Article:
Book Club book #11: One Shot

I used to have a rather consistent blogging schedule - every week or 2, I would think back on the week that had passed and start to write something that came out of it. Lately though, I've been so busy organizing whatever needs organizing for my presentation at SpringOne 2GX in September.

SpringOne 2GX 2013 banner

It's my first ever presentation, so I've been taking queues from a lot of other presentations that I've been at or seen recently. For example, a month ago I was at WDCNZ, and while I was attending each presentation, I took careful note of what each of the speakers did, said, and the slides they made. I've also been watching a few of my favourite presentations in hopes of infusing my own presentation with whatever it was that made me like those other ones so much.

It's basically been a lot of that for me these last 2 months, leaving a lot of my usual things - namely blogging and keeping up with all the Thymeleaf issues on GitHub - on hold until this is all over.

So, given the lack of proper subject matter, it's time for another book club book review.

One Shot

Book, $7.65 USD on Kindle, written by Lee Child,
One Shot cover

I remember spending a very large amount of time trying to get an e-book version of this book that didn't have Tom Cruise's mug on the front of it. Alas, once the movie came out, all the Kindle versions turned into Tom Cruise, and I was stuck having to download his digital face into my iPad. I swear that is one of the reasons this thing now feels like it turns on slower than I remember it.

Continuing on the trend of picking books that aren't older than any of ourselves, we chose this book because we haven't delved into the modern-day thrillers genre yet. After Sci-Fi/Fantasy and Youg Adult books, the murder/mystery/thriller category would probably be the next type of book that I used to borrow a lot of from my local library. Starting One Shot felt like treading familiar territory: something terrible happens at the beginning, and then our hero is brought into the fray.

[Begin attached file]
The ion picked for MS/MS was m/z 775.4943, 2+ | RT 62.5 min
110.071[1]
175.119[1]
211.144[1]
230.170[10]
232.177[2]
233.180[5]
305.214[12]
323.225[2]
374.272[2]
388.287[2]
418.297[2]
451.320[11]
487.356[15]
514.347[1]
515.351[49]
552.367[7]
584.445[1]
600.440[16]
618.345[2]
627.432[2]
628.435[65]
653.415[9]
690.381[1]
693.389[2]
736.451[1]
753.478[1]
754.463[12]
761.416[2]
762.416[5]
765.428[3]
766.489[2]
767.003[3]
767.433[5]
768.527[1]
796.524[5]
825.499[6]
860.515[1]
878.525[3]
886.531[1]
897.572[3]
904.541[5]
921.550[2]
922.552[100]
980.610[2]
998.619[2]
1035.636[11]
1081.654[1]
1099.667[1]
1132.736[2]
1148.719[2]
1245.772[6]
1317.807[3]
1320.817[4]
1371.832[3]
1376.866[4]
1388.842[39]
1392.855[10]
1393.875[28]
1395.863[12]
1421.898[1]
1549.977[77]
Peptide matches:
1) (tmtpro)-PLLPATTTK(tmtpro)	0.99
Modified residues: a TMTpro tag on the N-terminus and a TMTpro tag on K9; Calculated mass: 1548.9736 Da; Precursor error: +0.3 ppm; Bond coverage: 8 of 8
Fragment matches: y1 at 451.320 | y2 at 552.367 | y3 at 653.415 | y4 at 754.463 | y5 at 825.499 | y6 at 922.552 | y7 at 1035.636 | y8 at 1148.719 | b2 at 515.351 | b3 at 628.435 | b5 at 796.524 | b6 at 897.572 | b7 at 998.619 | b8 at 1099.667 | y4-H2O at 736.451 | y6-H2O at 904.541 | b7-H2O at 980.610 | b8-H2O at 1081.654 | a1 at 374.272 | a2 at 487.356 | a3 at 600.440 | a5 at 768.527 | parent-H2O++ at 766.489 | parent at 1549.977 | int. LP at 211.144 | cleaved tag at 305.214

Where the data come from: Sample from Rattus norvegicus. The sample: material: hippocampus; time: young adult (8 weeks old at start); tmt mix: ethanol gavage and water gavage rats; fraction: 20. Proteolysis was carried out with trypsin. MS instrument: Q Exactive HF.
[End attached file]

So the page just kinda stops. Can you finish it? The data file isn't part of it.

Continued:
One Shot is the 9th book in the Jack Reacher series of novels by Lee Child, and the story that got turned into the Jack Reacher movie that came out recently, starring Tom "I'm gonna go Emperor Palpatine on Oprah" Cruise. It starts off with a lone gunman going on a sniping rampage in a city in Indiana. It doesn't take long for the sniper to get caught, and during his interrogation he says, "Get Jack Reacher for me."

Enter Jack Reacher, a former US Army Military Police officer, and current wanderer and vigilante-justice-dispensing badass. Seeing the news of the shooting some 1500 miles away, he gets on a bus to the city in Indiana to sort this shit out, though not initially in the way you'd think.

The previous 2 paragraphs feel like the beginning of pretty much every book in this genre, and I went through this book rather unsurprised at how everything plays and turns out. I didn't know much about the Jack Reacher character, but he's basically superhuman in his ass-kicking and detective skills: knowing when he's followed, knowing what the bad guys are thinking, having to explain seemingly innocuous evidence and how important it really is to the other characters, and thus the reader, etc etc etc.

That didn't stop it from being a page-turner though. I was always eager to find out what would happen next, causing me to finish the book at some ridiculous hour between midnight and when I should be waking-up to get ready for work.

That's kind of how it always is with this genre: you can guess ahead of time and be pretty accurate about how it's going to end. It's just the whole 'how it gets there' part that differs, and keeps us all hooked throughout the story.

6 out of 10.